Tips for growing Tomatoes

Nothing tastes quite as good as a ripe Tomato picked right off the vine. As long as you have a spot that receives eight hours of sun a day throughout the summer, you can grow your own. It just takes a little planning. First, consider where you will plant and how you want to enjoy your crop. Read on, and we'll help you have success!

Where are you going to plant?

If your sunny area is on a driveway, patio, or deck, then grow your Tomatoes in containers. Any pot roughly the size of a six-gallon bucket will work, as long as it has drainage holes in the bottom. Use a good-quality potting mix because soil from the ground won't drain well and may rot the plants' roots. Self-watering containers are great time savers, and allow plant roots to draw up moisture from a water reservoir as needed. For containers and small spaces, choose Tomato varieties described as compact, patio, or determinate.

If you will garden in the ground, make sure the soil is well drained and work in a layer of organic matter (compost or shredded leaves). A nearby source of water is important, too, in case what Nature provides isn't sufficient. Most vegetables grow best in a slightly acid pH, and it's a good idea to have your soil tested before you plant. Contact your county USDA Cooperative Extension Service for information on soil testing and what to add to your soil for specific crops.

Words to know when shopping for Tomatoes

Determinate means the plants stop growing at a certain height, rather than continuing to grow all summer. Their fruits ripen all at once. Determinate Tomatoes work well in containers because they are more compact and need less staking.

Indeterminate Tomatoes are a good choice for gardens, as these varieties continue to grow as long as the weather is warm and sunny, and produce higher yields. Their vines will climb or sprawl out over the ground, so you'll need to use stakes or cages, or cover the ground with mulch to keep the fruits from touching the soil.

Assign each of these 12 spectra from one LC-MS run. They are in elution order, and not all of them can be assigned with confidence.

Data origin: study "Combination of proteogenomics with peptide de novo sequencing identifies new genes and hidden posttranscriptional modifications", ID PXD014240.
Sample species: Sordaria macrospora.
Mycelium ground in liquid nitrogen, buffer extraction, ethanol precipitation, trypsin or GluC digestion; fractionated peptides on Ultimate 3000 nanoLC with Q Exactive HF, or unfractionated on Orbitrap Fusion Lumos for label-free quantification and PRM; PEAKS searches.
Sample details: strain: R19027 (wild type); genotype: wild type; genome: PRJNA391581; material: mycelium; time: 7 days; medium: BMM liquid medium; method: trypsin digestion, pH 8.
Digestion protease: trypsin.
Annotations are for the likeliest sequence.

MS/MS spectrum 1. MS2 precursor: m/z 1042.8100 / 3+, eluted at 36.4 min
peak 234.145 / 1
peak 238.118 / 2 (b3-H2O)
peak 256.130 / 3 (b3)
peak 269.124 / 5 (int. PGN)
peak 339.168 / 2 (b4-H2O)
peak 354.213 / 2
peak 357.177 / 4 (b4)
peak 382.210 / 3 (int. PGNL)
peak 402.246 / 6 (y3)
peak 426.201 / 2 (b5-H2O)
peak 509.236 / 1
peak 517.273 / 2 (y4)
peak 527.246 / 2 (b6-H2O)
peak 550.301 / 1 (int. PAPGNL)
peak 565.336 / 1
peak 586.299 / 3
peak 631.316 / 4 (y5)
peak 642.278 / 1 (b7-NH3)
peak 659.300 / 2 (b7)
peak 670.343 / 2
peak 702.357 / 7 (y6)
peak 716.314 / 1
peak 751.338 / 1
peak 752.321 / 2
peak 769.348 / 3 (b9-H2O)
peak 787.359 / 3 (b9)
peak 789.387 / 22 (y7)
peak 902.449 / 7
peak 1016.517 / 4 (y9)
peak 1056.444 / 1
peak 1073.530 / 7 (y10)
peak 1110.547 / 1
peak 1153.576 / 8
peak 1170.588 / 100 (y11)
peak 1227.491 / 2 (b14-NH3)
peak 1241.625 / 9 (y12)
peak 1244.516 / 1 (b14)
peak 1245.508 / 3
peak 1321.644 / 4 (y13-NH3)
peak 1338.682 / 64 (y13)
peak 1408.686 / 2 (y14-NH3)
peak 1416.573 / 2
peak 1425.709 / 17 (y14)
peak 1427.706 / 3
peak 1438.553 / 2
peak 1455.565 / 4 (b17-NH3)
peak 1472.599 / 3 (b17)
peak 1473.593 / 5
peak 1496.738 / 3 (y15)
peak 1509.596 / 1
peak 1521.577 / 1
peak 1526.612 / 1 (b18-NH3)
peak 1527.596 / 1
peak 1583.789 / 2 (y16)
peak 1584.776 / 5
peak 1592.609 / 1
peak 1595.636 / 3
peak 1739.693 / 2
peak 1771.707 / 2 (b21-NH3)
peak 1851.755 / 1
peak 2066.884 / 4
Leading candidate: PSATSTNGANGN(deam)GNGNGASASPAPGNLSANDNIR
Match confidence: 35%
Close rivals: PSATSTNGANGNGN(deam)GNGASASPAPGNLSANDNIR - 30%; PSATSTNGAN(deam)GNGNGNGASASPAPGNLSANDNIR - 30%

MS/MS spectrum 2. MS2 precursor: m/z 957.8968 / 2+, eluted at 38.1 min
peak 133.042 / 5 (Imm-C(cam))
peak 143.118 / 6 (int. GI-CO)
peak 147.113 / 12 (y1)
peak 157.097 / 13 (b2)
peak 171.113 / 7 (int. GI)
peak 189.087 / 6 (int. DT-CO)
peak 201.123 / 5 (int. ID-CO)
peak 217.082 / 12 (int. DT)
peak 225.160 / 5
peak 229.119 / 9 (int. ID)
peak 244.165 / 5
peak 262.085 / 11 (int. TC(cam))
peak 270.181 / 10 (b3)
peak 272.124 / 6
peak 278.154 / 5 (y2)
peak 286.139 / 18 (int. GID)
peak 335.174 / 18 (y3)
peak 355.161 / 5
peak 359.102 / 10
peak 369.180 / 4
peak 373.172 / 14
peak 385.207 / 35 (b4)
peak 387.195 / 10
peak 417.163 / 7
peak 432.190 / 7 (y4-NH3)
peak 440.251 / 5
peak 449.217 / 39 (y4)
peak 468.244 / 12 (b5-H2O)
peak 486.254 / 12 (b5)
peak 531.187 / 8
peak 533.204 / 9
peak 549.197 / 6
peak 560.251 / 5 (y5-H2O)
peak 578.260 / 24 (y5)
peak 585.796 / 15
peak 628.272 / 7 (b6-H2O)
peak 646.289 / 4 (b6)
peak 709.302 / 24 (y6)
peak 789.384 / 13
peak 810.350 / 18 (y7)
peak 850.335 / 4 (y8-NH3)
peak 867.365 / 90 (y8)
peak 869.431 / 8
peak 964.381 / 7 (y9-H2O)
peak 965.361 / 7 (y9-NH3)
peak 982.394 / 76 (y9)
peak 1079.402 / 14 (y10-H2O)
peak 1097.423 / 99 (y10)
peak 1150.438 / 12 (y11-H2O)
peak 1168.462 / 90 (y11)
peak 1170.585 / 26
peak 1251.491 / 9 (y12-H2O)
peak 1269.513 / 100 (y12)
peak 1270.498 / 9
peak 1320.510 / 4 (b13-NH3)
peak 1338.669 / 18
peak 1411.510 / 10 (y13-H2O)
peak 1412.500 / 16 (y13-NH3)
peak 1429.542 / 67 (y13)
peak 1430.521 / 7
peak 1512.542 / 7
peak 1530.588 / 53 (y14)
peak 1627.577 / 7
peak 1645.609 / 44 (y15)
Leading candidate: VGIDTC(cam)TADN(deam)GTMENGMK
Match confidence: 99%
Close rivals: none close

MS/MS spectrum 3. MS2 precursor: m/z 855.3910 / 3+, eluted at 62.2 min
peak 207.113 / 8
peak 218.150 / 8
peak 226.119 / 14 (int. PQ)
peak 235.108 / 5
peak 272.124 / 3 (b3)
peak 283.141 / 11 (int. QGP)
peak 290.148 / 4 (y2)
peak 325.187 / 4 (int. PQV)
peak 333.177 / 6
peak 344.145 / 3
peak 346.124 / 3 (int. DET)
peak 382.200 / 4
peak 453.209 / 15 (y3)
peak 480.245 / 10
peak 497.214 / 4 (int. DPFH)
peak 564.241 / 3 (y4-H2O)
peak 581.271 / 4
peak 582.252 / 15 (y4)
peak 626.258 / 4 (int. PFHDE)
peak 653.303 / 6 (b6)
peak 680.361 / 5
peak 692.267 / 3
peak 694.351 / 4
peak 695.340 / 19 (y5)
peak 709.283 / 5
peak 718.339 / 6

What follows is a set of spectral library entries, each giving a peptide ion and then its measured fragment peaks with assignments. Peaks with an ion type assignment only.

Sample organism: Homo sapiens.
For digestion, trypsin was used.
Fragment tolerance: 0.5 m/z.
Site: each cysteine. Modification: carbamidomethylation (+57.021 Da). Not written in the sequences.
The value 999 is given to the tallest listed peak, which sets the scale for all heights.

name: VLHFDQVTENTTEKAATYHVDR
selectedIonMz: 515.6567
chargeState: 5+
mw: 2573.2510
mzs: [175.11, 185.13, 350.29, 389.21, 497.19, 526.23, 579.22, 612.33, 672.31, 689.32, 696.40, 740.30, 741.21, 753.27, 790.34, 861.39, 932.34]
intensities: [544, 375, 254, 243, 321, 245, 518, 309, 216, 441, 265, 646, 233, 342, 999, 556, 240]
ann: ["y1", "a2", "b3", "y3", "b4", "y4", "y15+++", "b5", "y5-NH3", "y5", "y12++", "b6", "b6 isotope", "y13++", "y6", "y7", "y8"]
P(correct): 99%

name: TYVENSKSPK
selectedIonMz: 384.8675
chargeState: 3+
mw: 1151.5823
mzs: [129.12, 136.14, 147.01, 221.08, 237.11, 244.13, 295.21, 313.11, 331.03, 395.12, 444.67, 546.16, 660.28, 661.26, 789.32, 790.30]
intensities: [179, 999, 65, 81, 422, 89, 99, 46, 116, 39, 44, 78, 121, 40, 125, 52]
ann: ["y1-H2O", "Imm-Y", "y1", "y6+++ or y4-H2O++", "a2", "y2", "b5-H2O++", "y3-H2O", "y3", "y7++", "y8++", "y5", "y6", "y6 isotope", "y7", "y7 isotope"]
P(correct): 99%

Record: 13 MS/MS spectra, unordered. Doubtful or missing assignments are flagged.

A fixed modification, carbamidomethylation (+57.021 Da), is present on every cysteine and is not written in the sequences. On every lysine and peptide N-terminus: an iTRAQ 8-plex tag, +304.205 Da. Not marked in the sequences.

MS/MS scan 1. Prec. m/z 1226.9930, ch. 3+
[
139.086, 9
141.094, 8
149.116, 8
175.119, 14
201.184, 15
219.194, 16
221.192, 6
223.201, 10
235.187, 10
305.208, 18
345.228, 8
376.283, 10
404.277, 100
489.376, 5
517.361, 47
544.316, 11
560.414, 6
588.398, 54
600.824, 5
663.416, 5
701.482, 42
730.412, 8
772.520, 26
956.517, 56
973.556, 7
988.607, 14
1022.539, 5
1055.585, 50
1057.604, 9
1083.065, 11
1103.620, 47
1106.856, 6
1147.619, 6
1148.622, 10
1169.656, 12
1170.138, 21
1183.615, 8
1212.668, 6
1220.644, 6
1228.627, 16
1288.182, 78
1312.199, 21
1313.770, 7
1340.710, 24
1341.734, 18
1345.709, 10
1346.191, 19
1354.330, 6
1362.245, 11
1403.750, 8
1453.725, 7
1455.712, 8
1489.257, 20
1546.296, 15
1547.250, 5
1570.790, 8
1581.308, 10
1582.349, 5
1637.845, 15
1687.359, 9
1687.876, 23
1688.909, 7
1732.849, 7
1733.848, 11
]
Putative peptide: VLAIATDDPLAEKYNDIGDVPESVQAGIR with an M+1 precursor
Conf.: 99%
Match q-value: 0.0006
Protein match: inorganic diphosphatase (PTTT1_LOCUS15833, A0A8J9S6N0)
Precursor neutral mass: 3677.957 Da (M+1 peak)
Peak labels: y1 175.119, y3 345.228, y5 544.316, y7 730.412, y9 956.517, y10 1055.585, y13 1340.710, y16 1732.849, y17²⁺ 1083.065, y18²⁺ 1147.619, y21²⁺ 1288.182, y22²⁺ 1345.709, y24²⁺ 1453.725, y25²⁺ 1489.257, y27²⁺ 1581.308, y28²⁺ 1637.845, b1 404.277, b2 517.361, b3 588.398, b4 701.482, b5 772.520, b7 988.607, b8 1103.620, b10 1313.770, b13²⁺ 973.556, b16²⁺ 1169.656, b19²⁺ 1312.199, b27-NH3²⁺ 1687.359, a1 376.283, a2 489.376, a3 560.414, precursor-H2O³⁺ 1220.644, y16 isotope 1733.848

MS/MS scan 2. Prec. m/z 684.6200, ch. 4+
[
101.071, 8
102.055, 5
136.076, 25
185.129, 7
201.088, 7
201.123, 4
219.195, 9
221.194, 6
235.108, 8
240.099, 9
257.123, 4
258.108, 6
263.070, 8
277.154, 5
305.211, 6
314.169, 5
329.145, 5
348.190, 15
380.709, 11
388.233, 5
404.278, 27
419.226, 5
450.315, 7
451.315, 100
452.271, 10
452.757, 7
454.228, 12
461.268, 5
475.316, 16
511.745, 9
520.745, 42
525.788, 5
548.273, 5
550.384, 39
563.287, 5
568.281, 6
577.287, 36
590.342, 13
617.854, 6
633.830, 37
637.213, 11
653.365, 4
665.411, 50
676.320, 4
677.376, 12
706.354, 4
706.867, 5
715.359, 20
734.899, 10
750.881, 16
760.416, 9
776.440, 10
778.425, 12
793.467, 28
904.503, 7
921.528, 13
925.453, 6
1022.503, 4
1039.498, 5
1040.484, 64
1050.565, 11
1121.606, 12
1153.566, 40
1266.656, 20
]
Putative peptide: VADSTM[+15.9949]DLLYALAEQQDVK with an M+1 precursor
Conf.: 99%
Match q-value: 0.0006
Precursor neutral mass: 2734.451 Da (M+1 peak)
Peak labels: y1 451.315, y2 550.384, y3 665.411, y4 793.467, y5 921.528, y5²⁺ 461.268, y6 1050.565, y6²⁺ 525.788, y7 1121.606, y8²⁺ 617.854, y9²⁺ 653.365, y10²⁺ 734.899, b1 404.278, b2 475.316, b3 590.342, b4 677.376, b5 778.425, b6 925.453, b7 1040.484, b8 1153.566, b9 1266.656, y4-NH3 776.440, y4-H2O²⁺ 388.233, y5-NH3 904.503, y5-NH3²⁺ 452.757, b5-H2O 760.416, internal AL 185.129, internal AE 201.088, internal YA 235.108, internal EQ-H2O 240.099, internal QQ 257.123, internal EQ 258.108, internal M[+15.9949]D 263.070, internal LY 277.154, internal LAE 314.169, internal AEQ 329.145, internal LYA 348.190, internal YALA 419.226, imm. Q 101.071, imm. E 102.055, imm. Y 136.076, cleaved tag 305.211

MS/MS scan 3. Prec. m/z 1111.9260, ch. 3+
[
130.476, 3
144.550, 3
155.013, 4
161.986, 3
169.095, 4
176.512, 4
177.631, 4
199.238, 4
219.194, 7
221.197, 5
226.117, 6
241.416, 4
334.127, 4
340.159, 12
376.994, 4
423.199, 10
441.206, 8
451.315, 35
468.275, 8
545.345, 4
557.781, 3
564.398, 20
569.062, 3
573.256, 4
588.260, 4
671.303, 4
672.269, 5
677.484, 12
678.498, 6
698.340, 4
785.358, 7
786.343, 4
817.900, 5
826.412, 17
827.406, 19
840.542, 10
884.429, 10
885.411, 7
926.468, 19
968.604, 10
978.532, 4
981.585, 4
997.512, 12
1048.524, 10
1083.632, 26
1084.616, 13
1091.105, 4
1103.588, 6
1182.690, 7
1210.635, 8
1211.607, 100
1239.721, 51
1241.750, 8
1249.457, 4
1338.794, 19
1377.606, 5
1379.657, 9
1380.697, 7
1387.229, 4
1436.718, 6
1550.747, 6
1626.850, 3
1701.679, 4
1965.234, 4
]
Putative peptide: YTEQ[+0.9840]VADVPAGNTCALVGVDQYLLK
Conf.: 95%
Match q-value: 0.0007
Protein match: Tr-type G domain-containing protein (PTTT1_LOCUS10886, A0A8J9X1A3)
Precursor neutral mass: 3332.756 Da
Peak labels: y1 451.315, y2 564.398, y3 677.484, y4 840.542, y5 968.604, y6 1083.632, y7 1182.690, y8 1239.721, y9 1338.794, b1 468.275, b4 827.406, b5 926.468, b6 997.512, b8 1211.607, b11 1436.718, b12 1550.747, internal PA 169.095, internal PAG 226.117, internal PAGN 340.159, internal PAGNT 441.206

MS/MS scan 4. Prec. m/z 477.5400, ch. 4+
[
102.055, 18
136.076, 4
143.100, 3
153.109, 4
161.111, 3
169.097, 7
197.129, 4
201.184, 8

"Ripens 70 days from transplant" means fruits will ripen about 70 days from the date you plant this particular Tomato variety in the ground or in a container.


Choosing which varieties to grow

Different varieties have different features, so read plant labels and descriptions to learn more about each Tomato. As you make your selections, keep these points in mind:

  • For containers, look for words like compact, patio, or determinate for best success. However, if you use large containers and have room for sturdy stakes or plant cages in them, you can grow indeterminate varieties as well.
  • Think about how you want to enjoy your crop. Larger Tomatoes for slicing, paste type for sauce or juice, cherries for salads and garden grazing, heirlooms for a taste of old fashioned goodness. Note: heirlooms are not as resistant to plant diseases as many new hybrids are...but their taste more than makes up for that!
  • First-timers often over buy, so we recommend starting with a smaller number of plants and as you gain confidence and experience, expand the following year.
  • Finally, add a few herbs to your garden. They are the perfect kitchen companions for fresh or cooked Tomatoes. One of our favorite summer salads is nothing more than Basil leaves tossed with Tomatoes, mozzarella, and olive oil.

So the plants are now home with you. What's next?